In 1757, he was elected to South Carolina's colonial assembly. Laurens was elected again every year but one until the Revolution replaced the assembly with a state convention as an interim government. The year he missed was 1773, when he visited England to arrange for his sons' educations. He was named to the colony's council in 1764 and 1768 but declined both times. In 1772, he joined the American Philosophical Society of Philadelphia and carried on extensive correspondence with other members.[8]

As the American Revolution neared, Laurens was at first inclined to support reconciliation with the British Crown. But as conditions deteriorated, he came to fully support the American position. When Carolina began to create a revolutionary government, Laurens was elected to the Provincial Congress, which first met on January 9, 1775. He was president of the Committee of Safety and presiding officer of that congress from June until March 1776.[9] When South Carolina installed a fully independent government, he served as the vice president of South Carolina from March 1776 to June 27, 1777. Laurens was first named a delegate to the Continental Congress on January 10, 1777. He served in the Congress until 1780. He was the president of the Continental Congress from November 1, 1777, to December 9, 1778.

In the fall of 1779, the Congress named Laurens their minister to the Netherlands. In early 1780, he took up that post and successfully negotiated Dutch support for the war. But on his return voyage to Amsterdam that fall, the British frigate Vestal intercepted his ship, the continental packet Mercury,[10] off the banks of Newfoundland. Although his dispatches were tossed in the water, they were retrieved by the British, who discovered the draft of a possible U.S.-Dutch treaty prepared in Aix-la-Chapelle in 1778 by William Lee and the Amsterdam banker Jean de Neufville.[11] This prompted Britain to declare war on the Dutch Republic, becoming known as the Fourth Anglo-Dutch War.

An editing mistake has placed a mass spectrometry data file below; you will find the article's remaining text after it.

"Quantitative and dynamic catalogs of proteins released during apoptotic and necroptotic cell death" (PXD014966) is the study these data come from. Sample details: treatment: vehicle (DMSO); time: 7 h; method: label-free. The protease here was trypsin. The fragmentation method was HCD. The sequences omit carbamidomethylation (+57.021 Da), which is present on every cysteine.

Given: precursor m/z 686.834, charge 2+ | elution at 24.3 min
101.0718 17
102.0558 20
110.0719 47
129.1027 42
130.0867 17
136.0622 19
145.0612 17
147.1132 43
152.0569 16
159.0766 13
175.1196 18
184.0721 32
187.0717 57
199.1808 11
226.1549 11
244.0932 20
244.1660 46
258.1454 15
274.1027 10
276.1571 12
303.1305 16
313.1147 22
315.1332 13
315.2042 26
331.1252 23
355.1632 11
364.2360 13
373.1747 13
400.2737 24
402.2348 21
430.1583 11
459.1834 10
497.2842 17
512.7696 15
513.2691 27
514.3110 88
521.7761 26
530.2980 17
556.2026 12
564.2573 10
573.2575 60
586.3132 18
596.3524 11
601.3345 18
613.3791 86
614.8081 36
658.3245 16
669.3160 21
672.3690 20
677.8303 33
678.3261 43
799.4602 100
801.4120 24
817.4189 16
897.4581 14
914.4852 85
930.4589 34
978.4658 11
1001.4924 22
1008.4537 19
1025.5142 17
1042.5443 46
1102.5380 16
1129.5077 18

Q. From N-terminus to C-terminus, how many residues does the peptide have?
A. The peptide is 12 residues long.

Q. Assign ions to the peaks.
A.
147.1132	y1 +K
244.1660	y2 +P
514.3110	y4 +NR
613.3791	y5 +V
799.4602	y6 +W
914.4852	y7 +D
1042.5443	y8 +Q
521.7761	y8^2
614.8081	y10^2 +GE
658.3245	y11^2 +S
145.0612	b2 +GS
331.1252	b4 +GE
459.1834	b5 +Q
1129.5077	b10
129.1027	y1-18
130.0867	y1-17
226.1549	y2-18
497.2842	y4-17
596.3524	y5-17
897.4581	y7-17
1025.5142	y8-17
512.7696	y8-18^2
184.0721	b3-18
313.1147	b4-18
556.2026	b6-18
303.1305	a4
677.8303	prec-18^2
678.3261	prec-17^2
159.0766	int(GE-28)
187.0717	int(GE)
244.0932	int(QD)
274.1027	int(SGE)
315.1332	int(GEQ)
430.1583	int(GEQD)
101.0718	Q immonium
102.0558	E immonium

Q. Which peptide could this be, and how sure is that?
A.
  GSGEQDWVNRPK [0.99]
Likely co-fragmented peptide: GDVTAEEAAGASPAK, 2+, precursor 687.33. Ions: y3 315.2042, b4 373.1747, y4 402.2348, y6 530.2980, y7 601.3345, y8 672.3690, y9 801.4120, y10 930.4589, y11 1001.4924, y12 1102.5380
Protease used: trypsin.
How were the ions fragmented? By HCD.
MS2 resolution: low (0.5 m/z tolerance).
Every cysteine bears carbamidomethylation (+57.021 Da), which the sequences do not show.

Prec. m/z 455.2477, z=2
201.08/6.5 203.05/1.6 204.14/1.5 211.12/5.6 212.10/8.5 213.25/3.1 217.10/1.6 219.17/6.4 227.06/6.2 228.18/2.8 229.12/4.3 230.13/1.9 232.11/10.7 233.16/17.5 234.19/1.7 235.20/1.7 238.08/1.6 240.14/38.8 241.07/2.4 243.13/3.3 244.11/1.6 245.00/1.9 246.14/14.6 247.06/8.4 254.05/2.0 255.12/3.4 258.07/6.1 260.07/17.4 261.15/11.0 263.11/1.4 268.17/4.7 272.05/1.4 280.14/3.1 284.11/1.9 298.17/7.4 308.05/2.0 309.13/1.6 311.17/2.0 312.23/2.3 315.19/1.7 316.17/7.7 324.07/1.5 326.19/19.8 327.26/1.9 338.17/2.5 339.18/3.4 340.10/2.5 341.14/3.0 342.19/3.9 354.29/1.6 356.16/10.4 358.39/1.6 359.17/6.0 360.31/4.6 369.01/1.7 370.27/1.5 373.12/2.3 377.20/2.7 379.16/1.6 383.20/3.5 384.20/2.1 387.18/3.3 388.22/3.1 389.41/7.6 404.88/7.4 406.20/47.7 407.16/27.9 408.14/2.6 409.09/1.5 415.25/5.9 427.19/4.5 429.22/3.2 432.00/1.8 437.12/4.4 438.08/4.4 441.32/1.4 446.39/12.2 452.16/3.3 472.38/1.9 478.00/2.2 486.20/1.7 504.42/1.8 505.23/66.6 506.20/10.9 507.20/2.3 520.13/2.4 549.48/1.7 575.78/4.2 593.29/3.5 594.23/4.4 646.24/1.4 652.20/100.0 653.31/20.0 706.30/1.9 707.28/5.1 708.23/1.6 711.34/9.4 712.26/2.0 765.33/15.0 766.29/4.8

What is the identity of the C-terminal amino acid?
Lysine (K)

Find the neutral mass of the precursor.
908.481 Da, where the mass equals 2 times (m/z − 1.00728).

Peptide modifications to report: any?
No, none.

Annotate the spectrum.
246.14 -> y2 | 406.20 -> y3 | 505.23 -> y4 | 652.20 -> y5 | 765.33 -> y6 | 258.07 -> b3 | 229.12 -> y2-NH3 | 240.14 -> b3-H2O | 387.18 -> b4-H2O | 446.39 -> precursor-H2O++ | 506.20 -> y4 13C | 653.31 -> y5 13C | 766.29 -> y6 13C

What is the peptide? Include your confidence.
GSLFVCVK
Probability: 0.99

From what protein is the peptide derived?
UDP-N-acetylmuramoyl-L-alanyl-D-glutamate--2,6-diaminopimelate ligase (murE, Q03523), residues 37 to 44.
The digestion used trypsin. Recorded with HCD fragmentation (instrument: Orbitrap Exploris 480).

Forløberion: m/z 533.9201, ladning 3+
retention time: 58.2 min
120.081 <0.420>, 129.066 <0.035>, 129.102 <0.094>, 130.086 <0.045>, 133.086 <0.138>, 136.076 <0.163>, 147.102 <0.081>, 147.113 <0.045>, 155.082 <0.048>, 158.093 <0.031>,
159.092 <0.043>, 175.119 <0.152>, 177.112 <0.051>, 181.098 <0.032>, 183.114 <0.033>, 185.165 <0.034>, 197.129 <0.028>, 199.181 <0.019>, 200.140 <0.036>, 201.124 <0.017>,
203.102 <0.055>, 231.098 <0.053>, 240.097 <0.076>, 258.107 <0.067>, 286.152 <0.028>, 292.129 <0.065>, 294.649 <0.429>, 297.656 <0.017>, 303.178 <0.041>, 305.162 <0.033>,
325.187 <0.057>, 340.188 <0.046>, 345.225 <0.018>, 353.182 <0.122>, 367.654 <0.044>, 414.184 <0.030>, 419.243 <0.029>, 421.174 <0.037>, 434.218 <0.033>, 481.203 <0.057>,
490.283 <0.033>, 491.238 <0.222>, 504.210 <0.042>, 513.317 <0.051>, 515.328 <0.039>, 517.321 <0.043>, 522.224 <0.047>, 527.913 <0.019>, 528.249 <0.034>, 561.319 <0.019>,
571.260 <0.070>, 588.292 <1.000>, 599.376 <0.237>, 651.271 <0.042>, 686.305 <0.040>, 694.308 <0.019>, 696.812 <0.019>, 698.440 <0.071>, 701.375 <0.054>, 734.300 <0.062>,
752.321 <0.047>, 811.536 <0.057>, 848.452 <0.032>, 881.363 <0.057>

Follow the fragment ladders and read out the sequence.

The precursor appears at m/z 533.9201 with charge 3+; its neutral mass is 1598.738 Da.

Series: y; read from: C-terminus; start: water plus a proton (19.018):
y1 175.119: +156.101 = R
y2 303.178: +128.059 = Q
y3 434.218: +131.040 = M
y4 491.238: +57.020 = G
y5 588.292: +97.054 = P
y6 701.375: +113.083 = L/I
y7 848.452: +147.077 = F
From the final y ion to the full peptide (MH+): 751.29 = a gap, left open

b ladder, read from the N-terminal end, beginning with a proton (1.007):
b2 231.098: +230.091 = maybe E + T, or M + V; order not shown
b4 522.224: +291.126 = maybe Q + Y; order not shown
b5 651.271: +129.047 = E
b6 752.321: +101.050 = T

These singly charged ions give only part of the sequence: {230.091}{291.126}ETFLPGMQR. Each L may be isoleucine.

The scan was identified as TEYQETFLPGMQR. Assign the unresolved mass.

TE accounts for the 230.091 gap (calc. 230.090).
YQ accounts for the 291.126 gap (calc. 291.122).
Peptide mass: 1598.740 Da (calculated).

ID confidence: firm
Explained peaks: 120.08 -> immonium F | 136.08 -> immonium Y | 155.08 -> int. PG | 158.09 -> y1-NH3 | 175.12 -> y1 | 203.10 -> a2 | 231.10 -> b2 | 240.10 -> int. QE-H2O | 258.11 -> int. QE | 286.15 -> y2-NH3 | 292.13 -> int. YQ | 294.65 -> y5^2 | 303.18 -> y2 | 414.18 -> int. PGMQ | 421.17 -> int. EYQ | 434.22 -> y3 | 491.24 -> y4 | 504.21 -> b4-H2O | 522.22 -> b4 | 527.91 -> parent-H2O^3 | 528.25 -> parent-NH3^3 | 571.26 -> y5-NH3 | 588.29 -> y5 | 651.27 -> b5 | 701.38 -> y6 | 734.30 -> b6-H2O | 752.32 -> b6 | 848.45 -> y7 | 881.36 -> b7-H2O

The British charged Laurens with treason, transported him to England, and imprisoned him in the Tower of London (he is the only American to have been held prisoner in the tower). His imprisonment was protested by the Americans. In the field, most captives were regarded as prisoners of war, and while conditions were frequently appalling, prisoner exchanges and mail privileges were accepted practice. During his imprisonment, Laurens was assisted by Richard Oswald, his former business partner and the principal owner of Bunce Island, a slave-trading island base in the Sierra Leone River. Oswald argued on Laurens' behalf to the British government. Finally, on December 31, 1781, he was released in exchange for General Lord Cornwallis and completed his voyage to Amsterdam. He helped raise funds for the American effort.

Laurens' oldest son, Colonel John Laurens, was killed in 1782 in the Battle of the Combahee River, as one of the last casualties of the Revolutionary War. He had supported enlisting and freeing slaves for the war effort and suggested to his father that he begin with the 40 he stood to inherit.[12] He had urged his father to free the family's slaves, but although conflicted, Henry Laurens never manumitted his 260 slaves.[12][13]

In 1783, Laurens was sent to Paris as one of the peace commissioners for the negotiations leading to the Treaty of Paris. While he was not a signatory of the primary treaty, he was instrumental in reaching the secondary accords that resolved issues related to the Netherlands and Spain. Richard Oswald, a former partner of Laurens in the slave trade, was the principal negotiator for the British during the Paris peace talks.

Laurens generally retired from public life in 1784. He was sought for a return to the Continental Congress, the Constitutional Convention in 1787 and the state assembly, but he declined all of these positions. He did serve in the state convention of 1788, where he voted to ratify the United States Constitution.